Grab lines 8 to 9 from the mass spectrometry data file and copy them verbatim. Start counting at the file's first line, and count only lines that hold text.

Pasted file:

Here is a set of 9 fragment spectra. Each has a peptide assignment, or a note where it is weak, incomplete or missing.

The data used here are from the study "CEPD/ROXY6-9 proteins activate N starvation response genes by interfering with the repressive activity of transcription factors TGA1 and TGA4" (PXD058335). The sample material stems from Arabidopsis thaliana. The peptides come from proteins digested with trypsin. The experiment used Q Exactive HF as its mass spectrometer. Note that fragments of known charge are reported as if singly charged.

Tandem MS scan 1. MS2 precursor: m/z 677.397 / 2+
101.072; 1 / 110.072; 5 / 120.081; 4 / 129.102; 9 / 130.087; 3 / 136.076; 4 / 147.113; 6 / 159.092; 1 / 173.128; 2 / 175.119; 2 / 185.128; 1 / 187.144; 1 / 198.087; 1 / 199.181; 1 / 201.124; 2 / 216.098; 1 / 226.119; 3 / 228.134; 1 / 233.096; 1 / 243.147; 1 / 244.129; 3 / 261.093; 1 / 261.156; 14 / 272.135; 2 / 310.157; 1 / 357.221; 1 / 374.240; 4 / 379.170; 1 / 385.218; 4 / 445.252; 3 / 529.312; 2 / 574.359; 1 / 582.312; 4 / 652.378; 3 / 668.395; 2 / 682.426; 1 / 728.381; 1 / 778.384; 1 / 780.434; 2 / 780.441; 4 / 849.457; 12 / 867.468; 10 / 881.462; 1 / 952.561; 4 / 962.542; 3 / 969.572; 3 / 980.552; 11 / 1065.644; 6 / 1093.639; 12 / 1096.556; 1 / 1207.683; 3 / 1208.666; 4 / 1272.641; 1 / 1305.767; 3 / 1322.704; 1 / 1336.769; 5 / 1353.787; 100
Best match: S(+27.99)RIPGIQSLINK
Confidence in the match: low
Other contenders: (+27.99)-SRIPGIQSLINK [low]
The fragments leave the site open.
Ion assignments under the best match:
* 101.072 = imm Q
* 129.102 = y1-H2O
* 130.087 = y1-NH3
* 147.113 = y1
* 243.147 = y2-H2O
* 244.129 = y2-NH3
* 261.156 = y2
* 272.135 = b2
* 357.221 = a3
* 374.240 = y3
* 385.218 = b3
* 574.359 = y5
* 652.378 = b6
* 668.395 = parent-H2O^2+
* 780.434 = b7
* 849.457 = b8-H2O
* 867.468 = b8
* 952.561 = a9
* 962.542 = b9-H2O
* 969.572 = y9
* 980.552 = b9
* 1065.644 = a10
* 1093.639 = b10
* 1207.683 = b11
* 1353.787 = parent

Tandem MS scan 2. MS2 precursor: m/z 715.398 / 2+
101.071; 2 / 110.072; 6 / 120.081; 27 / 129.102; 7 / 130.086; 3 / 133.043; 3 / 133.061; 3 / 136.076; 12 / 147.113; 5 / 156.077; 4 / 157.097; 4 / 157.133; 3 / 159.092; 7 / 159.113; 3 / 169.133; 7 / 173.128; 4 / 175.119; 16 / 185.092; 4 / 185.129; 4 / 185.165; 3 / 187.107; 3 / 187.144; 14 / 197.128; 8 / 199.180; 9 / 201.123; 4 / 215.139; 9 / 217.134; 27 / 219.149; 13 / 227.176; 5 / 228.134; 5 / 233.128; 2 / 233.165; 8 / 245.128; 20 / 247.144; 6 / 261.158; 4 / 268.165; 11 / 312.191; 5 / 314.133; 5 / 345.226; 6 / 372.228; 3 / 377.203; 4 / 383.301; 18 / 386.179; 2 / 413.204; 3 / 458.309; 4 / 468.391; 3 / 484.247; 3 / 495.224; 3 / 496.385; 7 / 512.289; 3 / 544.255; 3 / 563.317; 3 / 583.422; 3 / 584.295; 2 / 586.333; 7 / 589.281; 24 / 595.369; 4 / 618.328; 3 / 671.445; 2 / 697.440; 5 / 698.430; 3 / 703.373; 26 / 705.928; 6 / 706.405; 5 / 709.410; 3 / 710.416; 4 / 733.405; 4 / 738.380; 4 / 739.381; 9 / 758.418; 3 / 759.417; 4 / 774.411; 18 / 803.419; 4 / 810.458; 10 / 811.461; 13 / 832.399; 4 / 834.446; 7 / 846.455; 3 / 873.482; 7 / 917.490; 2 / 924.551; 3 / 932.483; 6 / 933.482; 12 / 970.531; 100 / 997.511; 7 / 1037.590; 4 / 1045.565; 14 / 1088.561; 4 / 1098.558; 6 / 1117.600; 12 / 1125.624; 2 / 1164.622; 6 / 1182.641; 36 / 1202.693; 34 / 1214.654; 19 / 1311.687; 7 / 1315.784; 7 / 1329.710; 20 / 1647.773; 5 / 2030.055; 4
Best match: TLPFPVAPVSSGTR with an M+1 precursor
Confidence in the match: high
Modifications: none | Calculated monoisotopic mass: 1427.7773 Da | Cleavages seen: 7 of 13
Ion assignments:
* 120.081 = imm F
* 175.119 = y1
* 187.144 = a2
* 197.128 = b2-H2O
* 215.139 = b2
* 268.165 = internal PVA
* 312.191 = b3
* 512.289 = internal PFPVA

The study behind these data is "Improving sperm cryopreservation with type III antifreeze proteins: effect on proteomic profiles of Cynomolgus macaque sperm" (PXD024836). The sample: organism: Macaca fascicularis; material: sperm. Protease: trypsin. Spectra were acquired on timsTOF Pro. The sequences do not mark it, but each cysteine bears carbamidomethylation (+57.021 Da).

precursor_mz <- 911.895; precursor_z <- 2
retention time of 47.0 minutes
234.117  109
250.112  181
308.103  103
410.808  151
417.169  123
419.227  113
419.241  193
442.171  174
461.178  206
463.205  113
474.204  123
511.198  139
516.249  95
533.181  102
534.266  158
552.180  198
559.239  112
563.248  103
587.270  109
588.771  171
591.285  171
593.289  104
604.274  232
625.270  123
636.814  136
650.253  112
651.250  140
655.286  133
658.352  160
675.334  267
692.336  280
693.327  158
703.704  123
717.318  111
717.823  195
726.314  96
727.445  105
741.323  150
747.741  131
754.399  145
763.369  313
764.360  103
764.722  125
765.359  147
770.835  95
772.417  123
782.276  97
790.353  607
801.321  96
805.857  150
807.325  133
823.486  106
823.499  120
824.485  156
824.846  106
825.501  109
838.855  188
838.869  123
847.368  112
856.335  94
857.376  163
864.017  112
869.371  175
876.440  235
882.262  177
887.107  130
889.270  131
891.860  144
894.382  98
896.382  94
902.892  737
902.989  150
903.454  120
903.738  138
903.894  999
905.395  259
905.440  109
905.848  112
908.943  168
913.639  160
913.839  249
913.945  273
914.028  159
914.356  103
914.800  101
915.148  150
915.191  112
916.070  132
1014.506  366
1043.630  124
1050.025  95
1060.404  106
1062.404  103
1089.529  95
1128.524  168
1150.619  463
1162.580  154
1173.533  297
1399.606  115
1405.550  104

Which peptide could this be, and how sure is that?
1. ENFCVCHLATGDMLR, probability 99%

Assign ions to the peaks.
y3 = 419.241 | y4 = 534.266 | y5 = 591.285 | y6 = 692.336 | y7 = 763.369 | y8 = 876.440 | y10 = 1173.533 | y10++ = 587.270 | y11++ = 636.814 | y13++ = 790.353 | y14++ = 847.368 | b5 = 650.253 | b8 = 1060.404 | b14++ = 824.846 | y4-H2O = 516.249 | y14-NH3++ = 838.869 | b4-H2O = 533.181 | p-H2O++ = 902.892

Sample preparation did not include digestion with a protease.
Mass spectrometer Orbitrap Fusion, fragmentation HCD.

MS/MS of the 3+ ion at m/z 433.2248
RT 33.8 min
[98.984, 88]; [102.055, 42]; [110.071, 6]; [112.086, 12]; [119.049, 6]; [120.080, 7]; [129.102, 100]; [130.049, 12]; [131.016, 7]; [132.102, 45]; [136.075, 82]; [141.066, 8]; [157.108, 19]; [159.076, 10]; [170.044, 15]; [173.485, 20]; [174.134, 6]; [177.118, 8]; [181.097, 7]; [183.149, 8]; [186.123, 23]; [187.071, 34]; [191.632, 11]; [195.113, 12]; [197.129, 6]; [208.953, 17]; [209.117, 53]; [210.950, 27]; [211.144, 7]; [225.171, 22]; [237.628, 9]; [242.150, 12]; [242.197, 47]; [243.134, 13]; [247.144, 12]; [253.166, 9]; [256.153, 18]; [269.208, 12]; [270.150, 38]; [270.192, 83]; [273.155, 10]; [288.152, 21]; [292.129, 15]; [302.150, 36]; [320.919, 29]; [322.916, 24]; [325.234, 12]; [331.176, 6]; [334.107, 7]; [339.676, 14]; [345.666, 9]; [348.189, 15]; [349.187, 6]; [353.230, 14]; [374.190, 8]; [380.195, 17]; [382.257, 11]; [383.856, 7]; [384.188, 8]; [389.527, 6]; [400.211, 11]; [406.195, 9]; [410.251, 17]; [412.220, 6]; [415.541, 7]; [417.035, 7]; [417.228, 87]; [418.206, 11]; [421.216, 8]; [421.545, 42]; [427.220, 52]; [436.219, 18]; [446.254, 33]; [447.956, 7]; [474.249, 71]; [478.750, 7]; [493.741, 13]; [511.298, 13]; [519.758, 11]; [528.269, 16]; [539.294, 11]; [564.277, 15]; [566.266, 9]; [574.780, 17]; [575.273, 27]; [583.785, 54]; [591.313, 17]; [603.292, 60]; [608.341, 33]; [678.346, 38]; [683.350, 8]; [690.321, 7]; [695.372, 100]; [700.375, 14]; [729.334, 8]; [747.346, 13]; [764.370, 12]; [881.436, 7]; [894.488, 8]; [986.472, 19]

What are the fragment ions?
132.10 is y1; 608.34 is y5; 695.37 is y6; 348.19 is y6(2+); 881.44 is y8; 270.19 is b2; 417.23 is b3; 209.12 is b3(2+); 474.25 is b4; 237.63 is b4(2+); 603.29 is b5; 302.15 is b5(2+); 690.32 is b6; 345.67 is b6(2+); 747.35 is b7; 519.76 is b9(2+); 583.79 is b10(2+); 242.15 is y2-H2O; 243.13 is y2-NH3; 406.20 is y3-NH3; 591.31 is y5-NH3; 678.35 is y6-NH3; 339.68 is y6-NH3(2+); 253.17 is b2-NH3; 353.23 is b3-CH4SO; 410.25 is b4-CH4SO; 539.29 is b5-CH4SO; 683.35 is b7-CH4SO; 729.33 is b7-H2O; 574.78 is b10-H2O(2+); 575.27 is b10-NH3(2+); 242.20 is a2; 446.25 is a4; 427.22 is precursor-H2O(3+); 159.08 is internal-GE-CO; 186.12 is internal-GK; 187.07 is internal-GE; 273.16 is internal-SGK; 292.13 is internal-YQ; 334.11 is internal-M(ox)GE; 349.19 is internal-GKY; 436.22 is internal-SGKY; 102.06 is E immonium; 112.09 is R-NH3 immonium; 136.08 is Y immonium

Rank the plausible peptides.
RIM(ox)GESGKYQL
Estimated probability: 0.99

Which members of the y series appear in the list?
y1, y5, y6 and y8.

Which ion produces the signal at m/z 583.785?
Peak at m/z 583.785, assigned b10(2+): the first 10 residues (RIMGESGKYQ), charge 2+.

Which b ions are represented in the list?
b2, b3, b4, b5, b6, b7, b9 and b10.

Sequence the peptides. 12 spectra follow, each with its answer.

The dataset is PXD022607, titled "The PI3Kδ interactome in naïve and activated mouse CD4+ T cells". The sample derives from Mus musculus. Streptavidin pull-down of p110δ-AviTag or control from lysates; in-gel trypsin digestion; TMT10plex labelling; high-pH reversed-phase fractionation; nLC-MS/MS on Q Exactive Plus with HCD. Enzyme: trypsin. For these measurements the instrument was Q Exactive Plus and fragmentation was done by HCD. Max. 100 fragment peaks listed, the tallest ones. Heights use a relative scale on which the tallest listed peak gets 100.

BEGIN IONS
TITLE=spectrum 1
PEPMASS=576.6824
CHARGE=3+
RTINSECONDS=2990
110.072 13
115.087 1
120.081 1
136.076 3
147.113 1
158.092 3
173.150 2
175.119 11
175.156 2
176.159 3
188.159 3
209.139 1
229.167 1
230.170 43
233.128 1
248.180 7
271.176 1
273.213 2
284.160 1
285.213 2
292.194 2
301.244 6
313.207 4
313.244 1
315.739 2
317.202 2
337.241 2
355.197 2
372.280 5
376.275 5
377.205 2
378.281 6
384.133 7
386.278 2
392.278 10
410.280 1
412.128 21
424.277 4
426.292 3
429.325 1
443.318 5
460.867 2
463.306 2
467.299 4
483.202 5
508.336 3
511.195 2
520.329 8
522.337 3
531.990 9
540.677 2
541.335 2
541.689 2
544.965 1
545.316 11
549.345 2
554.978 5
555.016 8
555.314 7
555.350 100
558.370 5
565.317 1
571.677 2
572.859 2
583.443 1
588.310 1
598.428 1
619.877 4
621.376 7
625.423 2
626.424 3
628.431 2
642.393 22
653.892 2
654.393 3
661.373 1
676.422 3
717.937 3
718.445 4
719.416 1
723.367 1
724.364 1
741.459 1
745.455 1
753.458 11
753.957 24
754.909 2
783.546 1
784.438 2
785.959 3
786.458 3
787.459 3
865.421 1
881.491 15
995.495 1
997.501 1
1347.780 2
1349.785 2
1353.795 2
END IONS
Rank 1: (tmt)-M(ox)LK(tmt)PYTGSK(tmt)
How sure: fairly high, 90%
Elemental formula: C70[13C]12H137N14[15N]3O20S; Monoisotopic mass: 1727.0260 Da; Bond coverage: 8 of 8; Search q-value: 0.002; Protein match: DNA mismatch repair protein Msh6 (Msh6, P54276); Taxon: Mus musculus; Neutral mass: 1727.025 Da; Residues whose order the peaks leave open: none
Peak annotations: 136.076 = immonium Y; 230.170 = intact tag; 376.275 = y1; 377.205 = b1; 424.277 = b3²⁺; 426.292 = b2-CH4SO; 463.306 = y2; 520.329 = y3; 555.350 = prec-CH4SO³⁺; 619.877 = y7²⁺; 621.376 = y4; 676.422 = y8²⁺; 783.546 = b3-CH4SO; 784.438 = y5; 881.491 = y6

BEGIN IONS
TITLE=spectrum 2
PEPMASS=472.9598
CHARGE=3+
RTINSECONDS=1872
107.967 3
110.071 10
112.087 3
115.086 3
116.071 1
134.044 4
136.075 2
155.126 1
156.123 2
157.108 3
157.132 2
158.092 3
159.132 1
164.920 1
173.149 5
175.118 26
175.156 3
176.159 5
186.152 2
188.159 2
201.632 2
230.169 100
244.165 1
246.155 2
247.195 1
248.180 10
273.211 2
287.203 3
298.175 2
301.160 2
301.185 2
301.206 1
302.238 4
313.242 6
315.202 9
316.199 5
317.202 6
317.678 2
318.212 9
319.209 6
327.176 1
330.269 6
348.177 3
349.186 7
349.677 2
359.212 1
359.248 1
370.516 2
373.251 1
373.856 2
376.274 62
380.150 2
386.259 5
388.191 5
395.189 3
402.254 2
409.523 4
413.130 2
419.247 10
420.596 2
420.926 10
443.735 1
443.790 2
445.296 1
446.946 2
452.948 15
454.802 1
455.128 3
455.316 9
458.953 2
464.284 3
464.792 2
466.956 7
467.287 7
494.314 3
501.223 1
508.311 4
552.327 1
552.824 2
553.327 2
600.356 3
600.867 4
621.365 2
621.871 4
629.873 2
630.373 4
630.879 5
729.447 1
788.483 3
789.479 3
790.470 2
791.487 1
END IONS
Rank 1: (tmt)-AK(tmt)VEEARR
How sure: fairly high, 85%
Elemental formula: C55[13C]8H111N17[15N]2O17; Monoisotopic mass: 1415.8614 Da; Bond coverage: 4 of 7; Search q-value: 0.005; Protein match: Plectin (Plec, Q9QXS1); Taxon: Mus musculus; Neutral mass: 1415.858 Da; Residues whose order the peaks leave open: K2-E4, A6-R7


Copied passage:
The fragments leave the site open.
Ion assignments under the best match: